Whole grains may reduce diabetes risk

August 27, 2002 in Diabetes & Diabetes Prevention, Nutrition Topics in the News

Whole grains may reduce diabetes risk

According to a study from Simmons College in Boston, Massachusetts, whole-grain products, such as brown rice, oats, corn and barley, are protective against diabetes.

Men who ate the most whole-grain products were less likely to be diagnosed with type 2 diabetes than men who consumed mostly refined grains, such as those found in cookies, donuts, pasta or white rice.

Because whole grain results in lower levels of blood glucose (sugar), the body does not have to produce as much insulin to process the food. Refined (white) grains, on the other hand, result in more than double the amount of sugar in the blood and cause more insulin to be secreted than whole-grain products. Whole grains also contain vitamins and nutrients that may be important in modifying the risk of the disease.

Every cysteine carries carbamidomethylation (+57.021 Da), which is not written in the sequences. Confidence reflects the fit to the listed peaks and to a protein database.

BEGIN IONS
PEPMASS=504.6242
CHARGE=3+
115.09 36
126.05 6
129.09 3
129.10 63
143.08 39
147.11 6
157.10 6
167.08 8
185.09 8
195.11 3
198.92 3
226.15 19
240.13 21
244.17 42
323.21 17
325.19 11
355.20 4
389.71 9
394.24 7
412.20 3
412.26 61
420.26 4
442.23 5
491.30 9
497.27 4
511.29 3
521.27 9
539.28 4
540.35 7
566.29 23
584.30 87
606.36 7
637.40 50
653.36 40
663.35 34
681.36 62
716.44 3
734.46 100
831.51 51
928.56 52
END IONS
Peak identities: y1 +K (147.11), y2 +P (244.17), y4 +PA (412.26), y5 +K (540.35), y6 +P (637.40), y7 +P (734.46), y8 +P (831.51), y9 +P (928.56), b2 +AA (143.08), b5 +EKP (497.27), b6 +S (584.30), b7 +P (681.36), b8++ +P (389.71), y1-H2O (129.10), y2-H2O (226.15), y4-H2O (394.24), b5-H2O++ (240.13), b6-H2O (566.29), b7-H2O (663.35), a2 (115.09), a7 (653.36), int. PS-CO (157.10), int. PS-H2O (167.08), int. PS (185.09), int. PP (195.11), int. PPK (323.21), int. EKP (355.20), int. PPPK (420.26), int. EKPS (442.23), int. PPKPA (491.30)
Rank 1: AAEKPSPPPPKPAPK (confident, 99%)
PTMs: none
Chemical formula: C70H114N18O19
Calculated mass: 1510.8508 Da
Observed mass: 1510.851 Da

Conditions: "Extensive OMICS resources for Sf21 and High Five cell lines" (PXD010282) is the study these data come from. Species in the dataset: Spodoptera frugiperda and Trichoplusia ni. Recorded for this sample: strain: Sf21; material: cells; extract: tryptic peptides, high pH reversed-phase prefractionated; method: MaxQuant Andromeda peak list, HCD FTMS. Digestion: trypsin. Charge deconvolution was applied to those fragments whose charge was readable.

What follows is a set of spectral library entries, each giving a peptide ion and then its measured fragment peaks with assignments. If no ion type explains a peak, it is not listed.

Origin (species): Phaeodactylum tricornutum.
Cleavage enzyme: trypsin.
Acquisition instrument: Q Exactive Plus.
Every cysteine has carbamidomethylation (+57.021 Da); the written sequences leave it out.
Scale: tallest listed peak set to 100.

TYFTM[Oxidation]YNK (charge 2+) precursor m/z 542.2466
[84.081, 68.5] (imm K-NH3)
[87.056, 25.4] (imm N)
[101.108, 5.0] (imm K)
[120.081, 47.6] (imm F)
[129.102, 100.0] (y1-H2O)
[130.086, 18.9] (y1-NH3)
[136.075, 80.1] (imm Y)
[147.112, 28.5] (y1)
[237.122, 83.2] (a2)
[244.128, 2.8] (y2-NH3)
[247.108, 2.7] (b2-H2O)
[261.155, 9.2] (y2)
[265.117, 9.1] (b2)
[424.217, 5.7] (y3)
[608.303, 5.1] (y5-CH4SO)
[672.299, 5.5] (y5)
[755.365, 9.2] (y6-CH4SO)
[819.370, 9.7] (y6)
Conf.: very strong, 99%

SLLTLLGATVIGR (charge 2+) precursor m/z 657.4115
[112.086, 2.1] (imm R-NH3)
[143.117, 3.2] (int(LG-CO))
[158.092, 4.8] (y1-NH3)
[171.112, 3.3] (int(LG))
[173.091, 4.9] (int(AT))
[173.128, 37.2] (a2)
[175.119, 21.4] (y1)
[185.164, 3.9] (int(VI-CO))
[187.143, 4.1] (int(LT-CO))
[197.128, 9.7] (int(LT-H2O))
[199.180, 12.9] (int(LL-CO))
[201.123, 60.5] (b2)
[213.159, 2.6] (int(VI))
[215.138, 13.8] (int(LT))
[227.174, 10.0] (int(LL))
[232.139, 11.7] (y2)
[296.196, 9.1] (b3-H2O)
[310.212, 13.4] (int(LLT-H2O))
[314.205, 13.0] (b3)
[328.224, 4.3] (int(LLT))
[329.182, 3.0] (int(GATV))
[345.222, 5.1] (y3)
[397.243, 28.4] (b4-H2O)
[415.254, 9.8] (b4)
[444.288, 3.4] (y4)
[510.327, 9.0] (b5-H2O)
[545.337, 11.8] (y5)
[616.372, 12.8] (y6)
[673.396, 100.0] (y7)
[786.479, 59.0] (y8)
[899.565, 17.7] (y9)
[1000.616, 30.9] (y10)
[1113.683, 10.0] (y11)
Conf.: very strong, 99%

Type 2 diabetes occurs when the body fails to respond to insulin, the hormone that clears the blood of sugar after a meal and deposits it into cells to use for energy. High blood sugar can increase the risk of complications from diabetes such as heart disease, kidney failure and blindness.

The researchers looked at the eating and lifestyle habits of nearly 43,000 healthy men for 12 years. Men who consumed the least amount of whole grains, about less than one-half serving per day, were nearly 60% more likely to develop type 2 diabetes compared with men who consumed about 3.2 servings of whole-grains per day.

All research on this web site is the property of Leslie Beck Nutrition Consulting Inc. and is protected by copyright. Keep in mind that research on these matters continues daily and is subject to change. The information presented is not intended as a substitute for medical treatment. It is intended to provide ongoing support of your healthy lifestyle practices.